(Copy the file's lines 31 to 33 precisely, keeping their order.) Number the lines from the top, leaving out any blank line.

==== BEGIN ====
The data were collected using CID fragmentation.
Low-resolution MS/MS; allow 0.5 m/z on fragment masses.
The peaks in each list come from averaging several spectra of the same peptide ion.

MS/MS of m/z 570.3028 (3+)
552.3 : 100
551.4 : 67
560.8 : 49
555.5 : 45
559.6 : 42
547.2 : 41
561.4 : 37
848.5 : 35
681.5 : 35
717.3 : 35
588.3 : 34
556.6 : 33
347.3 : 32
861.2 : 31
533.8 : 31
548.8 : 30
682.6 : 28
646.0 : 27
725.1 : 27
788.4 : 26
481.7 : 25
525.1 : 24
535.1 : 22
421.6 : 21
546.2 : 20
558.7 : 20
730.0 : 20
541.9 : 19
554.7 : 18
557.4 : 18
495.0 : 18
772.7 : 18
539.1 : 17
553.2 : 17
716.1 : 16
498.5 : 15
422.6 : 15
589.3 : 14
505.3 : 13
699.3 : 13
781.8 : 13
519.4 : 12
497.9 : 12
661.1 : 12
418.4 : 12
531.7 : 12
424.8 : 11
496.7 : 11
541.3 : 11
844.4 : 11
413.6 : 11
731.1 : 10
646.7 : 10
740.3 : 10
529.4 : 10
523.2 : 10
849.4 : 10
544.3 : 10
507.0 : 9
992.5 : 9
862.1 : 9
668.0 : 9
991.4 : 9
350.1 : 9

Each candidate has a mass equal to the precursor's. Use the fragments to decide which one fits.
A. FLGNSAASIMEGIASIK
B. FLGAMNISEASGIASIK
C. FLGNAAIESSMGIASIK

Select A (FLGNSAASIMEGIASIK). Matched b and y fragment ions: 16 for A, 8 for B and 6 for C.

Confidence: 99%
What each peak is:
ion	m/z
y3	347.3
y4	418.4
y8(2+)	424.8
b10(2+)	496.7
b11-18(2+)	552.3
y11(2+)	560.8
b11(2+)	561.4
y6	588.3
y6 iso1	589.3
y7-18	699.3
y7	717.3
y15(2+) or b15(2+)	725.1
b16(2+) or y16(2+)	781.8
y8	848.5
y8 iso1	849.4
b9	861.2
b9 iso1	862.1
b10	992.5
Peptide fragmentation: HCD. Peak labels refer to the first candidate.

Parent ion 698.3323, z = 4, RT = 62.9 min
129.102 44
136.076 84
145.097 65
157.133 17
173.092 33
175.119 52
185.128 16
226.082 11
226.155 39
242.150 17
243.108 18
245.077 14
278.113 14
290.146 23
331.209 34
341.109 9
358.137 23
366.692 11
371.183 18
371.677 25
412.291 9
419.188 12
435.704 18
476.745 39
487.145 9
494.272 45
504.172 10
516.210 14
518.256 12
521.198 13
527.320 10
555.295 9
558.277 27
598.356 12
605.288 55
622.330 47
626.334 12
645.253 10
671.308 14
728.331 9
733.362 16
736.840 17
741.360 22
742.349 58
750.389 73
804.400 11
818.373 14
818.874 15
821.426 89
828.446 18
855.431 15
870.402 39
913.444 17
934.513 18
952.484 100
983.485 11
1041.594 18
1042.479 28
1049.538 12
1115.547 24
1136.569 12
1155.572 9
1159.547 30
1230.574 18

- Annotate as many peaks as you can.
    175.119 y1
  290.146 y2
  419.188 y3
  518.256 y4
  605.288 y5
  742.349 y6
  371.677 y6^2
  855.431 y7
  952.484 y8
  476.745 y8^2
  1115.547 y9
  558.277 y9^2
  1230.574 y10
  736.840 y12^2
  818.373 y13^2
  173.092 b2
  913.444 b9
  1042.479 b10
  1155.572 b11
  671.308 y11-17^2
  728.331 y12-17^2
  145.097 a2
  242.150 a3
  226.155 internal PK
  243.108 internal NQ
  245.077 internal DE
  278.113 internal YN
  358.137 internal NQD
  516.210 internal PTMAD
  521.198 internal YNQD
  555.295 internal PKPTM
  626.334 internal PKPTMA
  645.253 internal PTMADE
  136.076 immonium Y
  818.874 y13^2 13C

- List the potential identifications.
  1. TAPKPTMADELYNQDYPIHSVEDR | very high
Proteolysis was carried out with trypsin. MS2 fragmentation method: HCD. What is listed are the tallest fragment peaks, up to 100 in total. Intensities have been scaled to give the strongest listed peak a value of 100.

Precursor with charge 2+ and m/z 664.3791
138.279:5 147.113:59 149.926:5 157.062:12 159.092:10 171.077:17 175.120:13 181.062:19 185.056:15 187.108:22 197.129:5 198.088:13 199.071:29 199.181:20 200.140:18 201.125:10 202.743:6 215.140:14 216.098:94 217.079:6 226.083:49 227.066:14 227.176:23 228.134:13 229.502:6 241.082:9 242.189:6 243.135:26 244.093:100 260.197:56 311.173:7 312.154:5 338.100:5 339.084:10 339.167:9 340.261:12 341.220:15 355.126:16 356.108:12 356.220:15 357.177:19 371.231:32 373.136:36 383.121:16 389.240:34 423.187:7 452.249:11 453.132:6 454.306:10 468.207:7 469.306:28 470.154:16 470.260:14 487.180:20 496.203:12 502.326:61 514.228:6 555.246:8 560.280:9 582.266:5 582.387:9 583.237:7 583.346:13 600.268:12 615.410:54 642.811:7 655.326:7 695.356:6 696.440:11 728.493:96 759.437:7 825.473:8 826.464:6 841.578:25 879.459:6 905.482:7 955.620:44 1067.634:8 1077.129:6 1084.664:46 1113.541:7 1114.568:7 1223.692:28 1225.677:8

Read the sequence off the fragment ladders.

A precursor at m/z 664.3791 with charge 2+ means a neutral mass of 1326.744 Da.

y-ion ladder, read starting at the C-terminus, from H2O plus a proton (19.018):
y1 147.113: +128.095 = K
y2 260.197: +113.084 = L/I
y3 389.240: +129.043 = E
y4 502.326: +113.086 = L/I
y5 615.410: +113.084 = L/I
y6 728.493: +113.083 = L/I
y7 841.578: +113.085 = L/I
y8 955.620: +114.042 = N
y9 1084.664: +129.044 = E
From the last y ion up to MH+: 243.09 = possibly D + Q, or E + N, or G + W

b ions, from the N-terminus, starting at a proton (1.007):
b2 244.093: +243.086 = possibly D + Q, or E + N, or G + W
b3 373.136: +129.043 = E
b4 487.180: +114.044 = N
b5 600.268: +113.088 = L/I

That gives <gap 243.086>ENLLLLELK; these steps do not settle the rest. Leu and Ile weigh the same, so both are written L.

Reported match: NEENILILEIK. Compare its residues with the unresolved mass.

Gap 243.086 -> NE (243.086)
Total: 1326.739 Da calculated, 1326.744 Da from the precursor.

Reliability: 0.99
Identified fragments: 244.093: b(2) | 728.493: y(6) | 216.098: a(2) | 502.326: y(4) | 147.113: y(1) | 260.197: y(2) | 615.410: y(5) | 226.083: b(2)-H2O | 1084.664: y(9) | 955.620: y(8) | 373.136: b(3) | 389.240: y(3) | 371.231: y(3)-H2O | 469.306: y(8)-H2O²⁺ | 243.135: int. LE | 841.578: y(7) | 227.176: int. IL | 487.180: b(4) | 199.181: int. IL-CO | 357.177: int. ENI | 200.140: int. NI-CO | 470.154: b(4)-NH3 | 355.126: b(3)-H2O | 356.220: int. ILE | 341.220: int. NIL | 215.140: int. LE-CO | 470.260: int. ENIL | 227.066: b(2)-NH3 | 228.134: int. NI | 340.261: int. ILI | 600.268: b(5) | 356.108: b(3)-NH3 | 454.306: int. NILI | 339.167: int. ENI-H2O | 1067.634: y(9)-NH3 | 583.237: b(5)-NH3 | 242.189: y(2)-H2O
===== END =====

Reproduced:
730.0 : 20
541.9 : 19
554.7 : 18